[Sir A. C. Lyall, Governor of the North-Western Provinces in India.] Four Autograph Letters Signed, the last addressed to 'Fisher', mainly concerned with preparations for lectures, the last declining to send a reference.

Author: 
Sir A. C. Lyall [Sir Alfred Comyn Lyall] (1835-1911), leading civil servant in British India, Governor of the North-Western Provinces
Publication details: 
ONE: 9 October 1888; The Precincts, Canterbury. TWO: 17 December 1888; embossed letterhead of the Athenaeum Club, Pall Mall [London]. THREE: 17 November 1895; 18 Queen?s Gate, S.W. [London] FOUR: 23 April 1907; as three.
£80.00

See his entry in the Oxford DNB. The four items in good condition, lightly aged and worn, and all folded for postage. The last item with pin hole to one corner. The first three addressed to 'Dear Sir' and the last to 'Dear Fisher'. All four signed 'A C Lyall', both with and without periods after the initials. ONE (9 October 1888): 3pp, 12mo. Bifolium.

[Gerald Massey, poet, spiritualist and Egyptologist.] Autograph Letter Signed to Alfred Miles, taking him to task for his selection of his poems for an anthology, and demanding 'a hand in the selection'.

Author: 
Gerald Massey (1828-1907), poet, spiritualist and discredited Egyptologist [Alfred Henry Miles (1848-1929)
Publication details: 
20 April [no year, but on paper watermarked 1887]; New Southgate.
£120.00

See his entry in the Oxford DNB. 3pp, 12mo. Bifolium. In good condition, lightly aged. Folded for postage. Addressed to 'Alfred Miles Esqre.' and with good bold signature 'Gerald Massey'. Begins: 'Dear Sir / You are quite at liberty to quote from my poems - but I shd. like to have a hand in the selection. / In a collection so large as you contemplate there ought to be nothing but one's best.' If he were to edit such a work he would 'make all living authors so choose their own poems. Sir Richard Grenville is the only one of those you mention that I shd.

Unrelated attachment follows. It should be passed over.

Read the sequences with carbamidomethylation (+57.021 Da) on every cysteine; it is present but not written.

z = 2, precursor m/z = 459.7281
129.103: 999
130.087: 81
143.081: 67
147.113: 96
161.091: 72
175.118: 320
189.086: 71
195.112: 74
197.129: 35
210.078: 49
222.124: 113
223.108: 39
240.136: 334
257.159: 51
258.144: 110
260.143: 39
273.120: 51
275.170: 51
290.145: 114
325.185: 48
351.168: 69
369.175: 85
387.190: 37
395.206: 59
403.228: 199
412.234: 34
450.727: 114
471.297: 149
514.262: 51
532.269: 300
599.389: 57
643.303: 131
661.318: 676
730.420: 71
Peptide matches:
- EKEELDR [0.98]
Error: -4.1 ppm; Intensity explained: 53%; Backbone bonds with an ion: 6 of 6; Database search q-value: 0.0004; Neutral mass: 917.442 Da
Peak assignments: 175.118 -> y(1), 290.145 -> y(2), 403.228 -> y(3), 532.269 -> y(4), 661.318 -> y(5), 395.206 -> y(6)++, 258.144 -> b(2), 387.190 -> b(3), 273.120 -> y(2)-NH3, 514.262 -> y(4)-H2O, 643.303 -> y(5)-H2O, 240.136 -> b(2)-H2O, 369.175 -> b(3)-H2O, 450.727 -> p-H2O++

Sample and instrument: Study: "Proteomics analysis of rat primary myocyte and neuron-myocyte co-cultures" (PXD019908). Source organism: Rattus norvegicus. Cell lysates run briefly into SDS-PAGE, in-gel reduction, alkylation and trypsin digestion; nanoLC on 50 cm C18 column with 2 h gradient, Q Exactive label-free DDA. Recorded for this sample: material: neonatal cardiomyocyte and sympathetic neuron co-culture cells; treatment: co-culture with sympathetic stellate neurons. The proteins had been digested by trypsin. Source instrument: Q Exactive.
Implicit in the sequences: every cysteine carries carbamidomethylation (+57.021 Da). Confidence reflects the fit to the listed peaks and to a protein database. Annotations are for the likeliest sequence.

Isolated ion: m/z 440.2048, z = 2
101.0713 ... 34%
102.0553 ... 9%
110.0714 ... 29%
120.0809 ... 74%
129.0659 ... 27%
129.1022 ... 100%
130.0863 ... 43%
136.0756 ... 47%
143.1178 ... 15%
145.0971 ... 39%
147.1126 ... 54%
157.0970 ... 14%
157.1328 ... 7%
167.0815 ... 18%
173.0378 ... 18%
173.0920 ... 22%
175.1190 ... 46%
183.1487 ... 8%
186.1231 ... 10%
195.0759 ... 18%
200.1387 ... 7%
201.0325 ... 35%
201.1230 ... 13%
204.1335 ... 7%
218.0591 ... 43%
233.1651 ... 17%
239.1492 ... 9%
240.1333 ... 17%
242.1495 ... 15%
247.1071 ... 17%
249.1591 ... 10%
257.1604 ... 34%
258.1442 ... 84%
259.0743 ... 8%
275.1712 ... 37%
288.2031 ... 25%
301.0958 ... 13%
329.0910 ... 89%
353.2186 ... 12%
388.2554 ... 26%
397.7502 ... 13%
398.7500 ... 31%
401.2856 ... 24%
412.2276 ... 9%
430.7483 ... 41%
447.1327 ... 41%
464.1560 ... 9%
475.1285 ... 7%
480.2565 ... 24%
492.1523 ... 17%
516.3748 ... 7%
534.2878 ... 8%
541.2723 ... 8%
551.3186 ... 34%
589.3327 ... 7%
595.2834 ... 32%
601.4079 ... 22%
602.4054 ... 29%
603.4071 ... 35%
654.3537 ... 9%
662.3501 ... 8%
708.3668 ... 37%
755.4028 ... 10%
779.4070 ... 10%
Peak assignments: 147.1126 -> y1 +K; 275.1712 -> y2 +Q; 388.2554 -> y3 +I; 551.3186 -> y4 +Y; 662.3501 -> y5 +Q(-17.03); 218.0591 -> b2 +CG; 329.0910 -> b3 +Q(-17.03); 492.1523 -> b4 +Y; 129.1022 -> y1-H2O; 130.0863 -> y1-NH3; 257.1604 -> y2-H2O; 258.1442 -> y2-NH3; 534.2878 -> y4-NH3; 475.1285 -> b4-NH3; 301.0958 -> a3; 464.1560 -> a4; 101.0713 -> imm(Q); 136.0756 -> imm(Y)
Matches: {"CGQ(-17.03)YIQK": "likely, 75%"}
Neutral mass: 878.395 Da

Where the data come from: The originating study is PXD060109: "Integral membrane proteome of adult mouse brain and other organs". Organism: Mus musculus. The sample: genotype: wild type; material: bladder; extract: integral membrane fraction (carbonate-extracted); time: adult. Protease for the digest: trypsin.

[Alaric Watts [Alaric Alexander Watts], poet and journalist, editor of the ‘Literary Souvenir’.] Autograph Letter Signed to 'Mr Wauchope', assistant to the Bond Street bookseller John Andrews

Author: 
Alaric Watts [Alaric Alexander Watts] (1797-1864), poet and journalist, editor of the ‘Literary Souvenir’
Publication details: 
No date or place.
£50.00

See his entry in the Oxford DNB. (BBTI has John Andrews with bookshop and circulating library at 167 New Bond Street from before 1831 to 1857.) 1p, 12mo. Addressed on reverse of second leaf for delivery by hand ('wait') to 'Mr Wauchope / at Mr Andrews' / 167. New Bond St.'. In good condition, lightly aged, with unobtrusive central spike hole (for business correspondence) through both leaves. Reads: 'Dear Sir / Be so good as send me the vouchers of the Scrivener for 1827 agreeably with your promise, is there particular occasion for them today'.

[Roden Noel [Roden Berkeley Wriothesley Noel or Noël], poet and Cambridge Apostle.] The last page of an Autograph Letter Signed, bearing his signature and a long postscript regarding sad scenes in London.

Author: 
Roden Noel [Roden Berkeley Wriothesley Noel or Noël] (1834-1894), poet and Cambridge Apostle
Publication details: 
‘Kew Green. Kew. / Feb 1. 1869’.
£50.00

See his entry in the Oxford DNB. 1p, 12mo. In fair condition, on aged paper, with strip of sunning, and evidence of mounting on reverse, which also bears contemporary pencil annotation: ‘Honble Roden Noel / Son of Earl of Gainsborough / A considerable writer & Poet / Author of “A little Child’s Monument” & other Poetry’. Folded twice. The signature is large and firm, but rest of his handwriting is appalling. The page carries the letter’s valediction, with date and address, and a seven-line postscript: ‘[...] Kind regards [...] How sad is the [...] London!

[Andrea Maffei, Italian poet and librettist for Verdi and Mascagni.] Autograph Manuscript of his poem ‘Il tramonto’ (put to music for voice and piano by Verdi), signed ‘Andrea Maffei.

Author: 
Andrea Maffei (1798-1885), Italian poet, librettist for Giuseppe Verdi
Andrea Maffei
Publication details: 
No date or place.
£280.00
Andrea Maffei